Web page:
Holding a candle to someone

Having Autism means I get to see the world in black and white. I see the good, the bad and the ugly in the way those realities present. Where others are not able to do that, they genuinely may not see another person’s faults, and instead will hold a candle to them.

And where on occasions those people are given the benefit of the doubt, I am able to see when someone has been wronged, or whether they deserve to have credit. But it is important whatever our circumstances, we see the reality and adjust our lives accordingly.

As a rule we would rather go with the familiar, than accept a person’s wrongdoings, and have to work through change. But where the mind plays tricks, we must make sure we’re clear on people’s intent. That is important.

It is people’s intent that determines good character. That if good character isn’t happening because of their intent, we mustn’t hold a candle to them.

11 Apr, 2019

2 thoughts on “Holding a candle to someone

  1. I think seeing things in black and white can be an advantage, particularly where a person’s character is concerned. To see through the veneer is always a good thing.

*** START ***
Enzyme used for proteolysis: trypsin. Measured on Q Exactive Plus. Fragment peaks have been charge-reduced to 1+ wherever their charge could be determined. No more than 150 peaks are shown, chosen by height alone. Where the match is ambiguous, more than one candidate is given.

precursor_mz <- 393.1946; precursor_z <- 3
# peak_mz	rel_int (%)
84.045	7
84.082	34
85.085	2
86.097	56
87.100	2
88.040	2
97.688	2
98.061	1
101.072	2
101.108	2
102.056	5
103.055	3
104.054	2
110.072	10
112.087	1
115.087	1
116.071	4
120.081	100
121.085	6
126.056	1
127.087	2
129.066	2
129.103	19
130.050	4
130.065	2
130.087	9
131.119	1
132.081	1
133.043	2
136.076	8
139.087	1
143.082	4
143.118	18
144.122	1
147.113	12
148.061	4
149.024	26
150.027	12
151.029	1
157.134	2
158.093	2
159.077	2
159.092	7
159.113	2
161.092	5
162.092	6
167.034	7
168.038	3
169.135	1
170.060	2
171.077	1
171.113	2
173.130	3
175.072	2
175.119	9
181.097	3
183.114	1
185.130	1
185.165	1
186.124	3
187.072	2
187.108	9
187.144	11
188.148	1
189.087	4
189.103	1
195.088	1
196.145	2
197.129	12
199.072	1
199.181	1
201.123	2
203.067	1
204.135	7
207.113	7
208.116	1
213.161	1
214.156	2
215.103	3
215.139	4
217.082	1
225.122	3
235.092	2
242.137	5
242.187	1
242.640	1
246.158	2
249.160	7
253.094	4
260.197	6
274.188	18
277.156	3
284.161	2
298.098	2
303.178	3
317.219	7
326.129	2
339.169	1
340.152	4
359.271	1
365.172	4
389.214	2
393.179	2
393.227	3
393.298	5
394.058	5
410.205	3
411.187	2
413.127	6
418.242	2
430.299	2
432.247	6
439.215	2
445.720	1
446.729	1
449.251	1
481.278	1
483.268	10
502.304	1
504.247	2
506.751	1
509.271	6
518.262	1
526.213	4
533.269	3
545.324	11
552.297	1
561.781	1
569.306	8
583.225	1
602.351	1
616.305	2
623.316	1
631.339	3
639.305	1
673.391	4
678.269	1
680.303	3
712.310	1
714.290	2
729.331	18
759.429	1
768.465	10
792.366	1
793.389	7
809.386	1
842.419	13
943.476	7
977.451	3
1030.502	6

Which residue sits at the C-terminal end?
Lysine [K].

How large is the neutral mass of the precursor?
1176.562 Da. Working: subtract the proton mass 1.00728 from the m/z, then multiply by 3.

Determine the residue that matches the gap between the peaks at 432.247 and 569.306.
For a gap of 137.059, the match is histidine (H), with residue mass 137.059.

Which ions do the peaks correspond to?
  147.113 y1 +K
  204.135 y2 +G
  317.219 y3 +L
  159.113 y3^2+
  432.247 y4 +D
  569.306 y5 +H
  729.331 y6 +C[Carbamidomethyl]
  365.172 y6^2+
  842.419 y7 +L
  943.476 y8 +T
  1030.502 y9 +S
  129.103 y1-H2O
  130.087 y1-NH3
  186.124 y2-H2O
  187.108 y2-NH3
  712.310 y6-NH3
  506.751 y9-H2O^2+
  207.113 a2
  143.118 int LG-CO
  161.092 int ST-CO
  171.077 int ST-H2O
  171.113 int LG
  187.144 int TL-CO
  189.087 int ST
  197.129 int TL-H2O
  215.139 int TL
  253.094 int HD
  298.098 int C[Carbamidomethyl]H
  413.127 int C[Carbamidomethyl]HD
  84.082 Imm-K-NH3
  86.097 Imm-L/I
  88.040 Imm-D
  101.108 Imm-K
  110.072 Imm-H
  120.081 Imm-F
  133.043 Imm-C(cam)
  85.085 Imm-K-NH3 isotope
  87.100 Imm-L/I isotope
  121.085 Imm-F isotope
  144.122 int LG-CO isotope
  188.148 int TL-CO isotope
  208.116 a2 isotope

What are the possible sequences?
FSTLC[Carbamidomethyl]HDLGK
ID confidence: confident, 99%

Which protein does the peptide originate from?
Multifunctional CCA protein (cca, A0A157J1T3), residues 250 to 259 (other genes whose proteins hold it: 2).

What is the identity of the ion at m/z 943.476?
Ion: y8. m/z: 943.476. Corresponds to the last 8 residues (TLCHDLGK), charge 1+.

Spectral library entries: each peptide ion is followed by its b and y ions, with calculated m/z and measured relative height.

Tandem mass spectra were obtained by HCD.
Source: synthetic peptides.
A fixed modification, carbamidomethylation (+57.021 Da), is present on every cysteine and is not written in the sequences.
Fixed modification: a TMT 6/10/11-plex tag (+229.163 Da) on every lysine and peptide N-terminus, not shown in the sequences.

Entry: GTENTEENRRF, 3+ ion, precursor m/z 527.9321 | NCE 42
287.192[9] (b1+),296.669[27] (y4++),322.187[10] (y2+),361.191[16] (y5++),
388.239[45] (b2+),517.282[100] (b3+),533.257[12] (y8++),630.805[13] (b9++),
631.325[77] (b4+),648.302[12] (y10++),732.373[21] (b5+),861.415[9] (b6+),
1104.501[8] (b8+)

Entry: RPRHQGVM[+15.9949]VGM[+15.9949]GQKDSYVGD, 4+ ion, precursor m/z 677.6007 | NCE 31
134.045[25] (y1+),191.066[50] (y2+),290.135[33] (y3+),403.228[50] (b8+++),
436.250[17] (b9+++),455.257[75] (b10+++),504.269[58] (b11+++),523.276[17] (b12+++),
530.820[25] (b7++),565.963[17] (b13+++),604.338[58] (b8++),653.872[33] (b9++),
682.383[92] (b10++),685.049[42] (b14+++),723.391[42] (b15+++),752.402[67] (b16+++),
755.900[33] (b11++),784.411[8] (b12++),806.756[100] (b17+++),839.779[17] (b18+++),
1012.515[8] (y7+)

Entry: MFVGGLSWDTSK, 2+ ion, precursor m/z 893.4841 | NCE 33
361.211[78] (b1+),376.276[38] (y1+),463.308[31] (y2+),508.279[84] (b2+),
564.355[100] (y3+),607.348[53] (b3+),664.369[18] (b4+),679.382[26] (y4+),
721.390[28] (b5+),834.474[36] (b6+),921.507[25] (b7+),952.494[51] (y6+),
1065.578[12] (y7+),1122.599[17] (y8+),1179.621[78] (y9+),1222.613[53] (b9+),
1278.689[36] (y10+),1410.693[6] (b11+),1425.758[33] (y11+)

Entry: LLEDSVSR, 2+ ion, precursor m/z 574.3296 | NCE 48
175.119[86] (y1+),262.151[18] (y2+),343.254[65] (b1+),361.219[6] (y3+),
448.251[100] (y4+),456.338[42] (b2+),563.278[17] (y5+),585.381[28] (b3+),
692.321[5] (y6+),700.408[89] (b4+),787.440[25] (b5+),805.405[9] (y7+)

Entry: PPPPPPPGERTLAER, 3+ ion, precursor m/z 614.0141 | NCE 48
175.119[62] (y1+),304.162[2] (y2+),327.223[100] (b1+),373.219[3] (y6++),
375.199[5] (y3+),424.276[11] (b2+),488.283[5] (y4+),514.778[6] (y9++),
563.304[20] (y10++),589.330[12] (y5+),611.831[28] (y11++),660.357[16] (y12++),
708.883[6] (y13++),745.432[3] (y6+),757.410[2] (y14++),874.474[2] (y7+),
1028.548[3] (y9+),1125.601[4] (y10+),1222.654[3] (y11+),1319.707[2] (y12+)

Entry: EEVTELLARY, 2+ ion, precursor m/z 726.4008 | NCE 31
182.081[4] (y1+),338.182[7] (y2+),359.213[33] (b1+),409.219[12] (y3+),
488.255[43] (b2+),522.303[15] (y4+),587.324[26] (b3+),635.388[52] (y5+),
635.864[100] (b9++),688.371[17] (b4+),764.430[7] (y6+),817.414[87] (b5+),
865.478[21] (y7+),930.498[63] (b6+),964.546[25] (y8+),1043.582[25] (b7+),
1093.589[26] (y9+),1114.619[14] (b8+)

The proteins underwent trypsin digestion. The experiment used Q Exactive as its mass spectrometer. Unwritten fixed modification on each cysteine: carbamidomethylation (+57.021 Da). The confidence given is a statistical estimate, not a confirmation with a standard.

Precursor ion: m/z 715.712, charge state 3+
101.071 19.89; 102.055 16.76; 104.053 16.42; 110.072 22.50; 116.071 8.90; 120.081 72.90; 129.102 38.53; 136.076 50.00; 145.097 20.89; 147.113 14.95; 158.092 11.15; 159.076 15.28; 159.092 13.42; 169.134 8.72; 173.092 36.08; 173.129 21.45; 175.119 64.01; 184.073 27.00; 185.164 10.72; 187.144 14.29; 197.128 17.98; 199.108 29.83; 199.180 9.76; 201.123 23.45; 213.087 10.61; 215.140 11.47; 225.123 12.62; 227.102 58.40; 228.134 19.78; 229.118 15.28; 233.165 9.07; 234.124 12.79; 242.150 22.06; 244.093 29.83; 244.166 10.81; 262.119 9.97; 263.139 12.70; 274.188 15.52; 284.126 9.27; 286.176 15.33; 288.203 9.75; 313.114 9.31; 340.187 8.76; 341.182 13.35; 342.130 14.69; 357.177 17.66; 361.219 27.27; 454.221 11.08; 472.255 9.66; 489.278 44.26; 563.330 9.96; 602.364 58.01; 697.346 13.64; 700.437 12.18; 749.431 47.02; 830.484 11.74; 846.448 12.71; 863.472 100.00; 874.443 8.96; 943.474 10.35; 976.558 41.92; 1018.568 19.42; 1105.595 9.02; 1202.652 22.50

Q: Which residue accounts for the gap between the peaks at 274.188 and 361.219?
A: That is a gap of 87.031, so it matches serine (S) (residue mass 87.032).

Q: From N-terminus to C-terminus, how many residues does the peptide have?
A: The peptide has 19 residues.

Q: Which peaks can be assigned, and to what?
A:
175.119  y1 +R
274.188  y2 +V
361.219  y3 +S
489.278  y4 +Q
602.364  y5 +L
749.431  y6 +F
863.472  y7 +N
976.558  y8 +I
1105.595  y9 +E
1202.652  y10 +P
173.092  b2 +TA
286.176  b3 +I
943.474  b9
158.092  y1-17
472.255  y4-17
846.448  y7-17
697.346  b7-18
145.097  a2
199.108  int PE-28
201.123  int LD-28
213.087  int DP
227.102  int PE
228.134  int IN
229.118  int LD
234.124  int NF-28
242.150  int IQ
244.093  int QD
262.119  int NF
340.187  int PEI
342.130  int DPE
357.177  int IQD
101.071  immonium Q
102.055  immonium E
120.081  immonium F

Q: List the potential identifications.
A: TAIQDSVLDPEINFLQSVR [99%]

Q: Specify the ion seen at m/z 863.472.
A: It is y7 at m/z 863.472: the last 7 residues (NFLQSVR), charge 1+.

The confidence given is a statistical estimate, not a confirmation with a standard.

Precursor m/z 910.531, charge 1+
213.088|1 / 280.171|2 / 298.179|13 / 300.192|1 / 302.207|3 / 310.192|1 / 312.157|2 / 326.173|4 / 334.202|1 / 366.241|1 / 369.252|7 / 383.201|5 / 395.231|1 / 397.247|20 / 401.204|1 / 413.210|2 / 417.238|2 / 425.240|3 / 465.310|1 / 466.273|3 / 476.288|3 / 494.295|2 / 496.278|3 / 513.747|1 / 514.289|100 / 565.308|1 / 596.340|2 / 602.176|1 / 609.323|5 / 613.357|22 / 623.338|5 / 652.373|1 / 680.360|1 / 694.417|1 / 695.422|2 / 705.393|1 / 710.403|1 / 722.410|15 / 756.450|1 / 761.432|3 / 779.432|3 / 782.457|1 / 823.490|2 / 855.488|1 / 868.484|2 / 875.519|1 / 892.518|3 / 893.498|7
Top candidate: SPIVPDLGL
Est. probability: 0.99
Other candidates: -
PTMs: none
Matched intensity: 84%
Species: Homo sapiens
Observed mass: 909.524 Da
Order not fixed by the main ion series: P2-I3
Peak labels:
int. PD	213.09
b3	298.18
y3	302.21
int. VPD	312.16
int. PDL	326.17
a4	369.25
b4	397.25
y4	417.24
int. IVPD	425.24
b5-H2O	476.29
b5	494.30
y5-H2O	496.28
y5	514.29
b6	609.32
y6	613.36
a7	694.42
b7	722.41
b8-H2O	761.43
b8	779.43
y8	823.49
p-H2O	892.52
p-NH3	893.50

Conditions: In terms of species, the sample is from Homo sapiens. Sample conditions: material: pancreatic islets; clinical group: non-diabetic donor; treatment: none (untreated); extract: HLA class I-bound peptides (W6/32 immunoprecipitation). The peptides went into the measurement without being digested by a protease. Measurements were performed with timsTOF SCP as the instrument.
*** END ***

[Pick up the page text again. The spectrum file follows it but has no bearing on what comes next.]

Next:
I am done with looking up to people. I spent far too much time doing that and it proved to be on the other person’s terms, and I don’t think he cared much for me anyway.

    We shouldn’t feel obliged to hold a candle as you say, but to judge someone on their actions and words instead.

    1. Agreed. Sadly those people don’t change and don’t think they need to change, it’s usually us who must. It’s all about control.

      I have spent a lifetime trying to avoid those type of people, but when it happens with family it’s not that easy.

      It’s particularly important we get past people’s rhetoric. It’s time to stop giving people the benefit of doubt on their intentions and judge them instead on their actions and words.

      We’d feel happier, our lives would be better and we would feel more at ease with ourselves.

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